Trusts can be a great planning tool for all sorts of circumstances, particularly now with the ability to create very flexible trusts. With tax season upon us, it seems like an appropriate time to describe the tax implications of one type of irrevocable trust called a grantor trust, sometimes referred to as an intentionally defective grantor trust (IDGT).
Irrevocable Trusts are typically used for making gifts and are generally structured one of two ways for tax purposes: (1) as a trust whose grantor (creator) pays the taxes on behalf of the trust while he or she is alive (a grantor trust); or (2) as a trust that pays its own taxes (a non-grantor trust).
In the case of a grantor trust, by the grantor paying the taxes on behalf of the trust, the principal remains more intact and not drawn down by taxes, including both taxable income and capital gains. Absorbing the tax liability for the trust is often viewed as a tax-free gift by the grantor that does not count against an individual’s annual or lifetime gift tax exclusion. For example, Julia sets up a grantor trust and contributes $1 million to the trust. The trust has $50,000 in taxable income. The $50,000 of taxable income is taxed on Julia’s personal income tax return. Julia pays the tax owed on the $50,000 of income from her own funds, not diminishing the trust’s assets. When Julia pays the tax owed on the $50,000 of income, she is not making an additional gift to the trust.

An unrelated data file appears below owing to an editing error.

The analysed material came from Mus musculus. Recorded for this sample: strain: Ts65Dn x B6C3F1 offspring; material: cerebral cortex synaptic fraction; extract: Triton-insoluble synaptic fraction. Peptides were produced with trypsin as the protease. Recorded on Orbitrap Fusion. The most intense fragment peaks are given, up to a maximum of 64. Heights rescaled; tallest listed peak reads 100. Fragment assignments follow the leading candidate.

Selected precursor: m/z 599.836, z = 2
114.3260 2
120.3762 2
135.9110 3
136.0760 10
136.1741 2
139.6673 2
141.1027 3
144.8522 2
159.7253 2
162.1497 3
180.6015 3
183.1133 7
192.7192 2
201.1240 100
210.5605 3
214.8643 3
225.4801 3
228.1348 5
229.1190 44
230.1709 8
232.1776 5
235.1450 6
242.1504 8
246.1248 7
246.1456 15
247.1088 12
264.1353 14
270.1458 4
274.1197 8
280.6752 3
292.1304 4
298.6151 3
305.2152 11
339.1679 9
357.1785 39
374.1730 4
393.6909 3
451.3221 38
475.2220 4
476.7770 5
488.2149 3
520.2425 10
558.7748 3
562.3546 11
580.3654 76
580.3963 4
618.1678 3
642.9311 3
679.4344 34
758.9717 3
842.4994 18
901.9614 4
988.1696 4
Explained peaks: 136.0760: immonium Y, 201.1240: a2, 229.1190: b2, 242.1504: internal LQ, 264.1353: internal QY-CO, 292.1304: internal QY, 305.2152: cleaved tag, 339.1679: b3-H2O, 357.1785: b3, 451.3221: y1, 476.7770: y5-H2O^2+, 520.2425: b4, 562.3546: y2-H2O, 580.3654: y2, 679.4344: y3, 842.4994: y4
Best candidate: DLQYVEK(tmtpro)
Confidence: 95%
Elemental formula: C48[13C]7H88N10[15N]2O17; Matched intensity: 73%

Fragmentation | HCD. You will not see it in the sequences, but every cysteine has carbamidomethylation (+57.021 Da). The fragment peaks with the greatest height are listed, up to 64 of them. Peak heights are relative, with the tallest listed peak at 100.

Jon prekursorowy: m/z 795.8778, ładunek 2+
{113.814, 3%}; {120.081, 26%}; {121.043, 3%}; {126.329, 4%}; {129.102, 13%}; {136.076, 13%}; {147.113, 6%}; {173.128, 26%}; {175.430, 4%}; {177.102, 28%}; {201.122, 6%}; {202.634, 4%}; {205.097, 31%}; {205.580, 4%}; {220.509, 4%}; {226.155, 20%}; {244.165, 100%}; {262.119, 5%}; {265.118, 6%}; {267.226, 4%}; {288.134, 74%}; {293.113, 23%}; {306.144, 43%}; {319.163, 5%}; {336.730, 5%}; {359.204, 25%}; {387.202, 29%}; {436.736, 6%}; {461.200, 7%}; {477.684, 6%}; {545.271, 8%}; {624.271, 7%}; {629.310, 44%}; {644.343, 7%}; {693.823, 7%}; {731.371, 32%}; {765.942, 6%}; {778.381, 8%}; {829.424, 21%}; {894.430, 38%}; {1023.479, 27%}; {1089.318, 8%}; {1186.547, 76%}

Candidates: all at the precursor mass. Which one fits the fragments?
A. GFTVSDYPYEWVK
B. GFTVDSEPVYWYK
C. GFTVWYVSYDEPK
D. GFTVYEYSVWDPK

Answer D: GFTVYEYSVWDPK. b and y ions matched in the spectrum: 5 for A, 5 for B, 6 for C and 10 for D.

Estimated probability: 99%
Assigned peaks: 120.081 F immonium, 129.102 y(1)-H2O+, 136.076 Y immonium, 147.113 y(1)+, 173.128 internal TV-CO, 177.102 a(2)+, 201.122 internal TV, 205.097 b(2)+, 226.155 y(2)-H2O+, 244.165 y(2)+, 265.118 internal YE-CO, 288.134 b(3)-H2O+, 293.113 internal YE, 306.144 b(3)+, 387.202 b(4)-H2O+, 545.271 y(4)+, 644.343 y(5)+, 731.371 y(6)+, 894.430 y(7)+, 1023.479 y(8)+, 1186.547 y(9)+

Income generated inside of a non-grantor irrevocable trust reaches the highest tax bracket at only $14,451 of taxable income, whereas an individual doesn’t reach that 37% bracket until they have over $691,750 of taxable income. Thus, it is very often a better outcome, from a tax standpoint, to have the grantor pay the tax on behalf of the trust. However, if at any point it is no longer desirable for the grantor to pay the taxes on behalf of the trust, the grantor has the one-time power to “turn off” the grantor trust status, resulting in the trust paying its own taxes going forward. This power is permanent and irrevocable, so once the grantor has exercised it, the trust cannot go back to being a grantor trust.
Grantor trusts can be an excellent tool for wealth preservation by removing the assets from the grantor’s estate, alleviating the burden of tax from the trust assets while the grantor is alive, and allowing them to grow essentially tax free outside of the grantor’s estate, all while providing creditor protection and tax benefits to the next generation.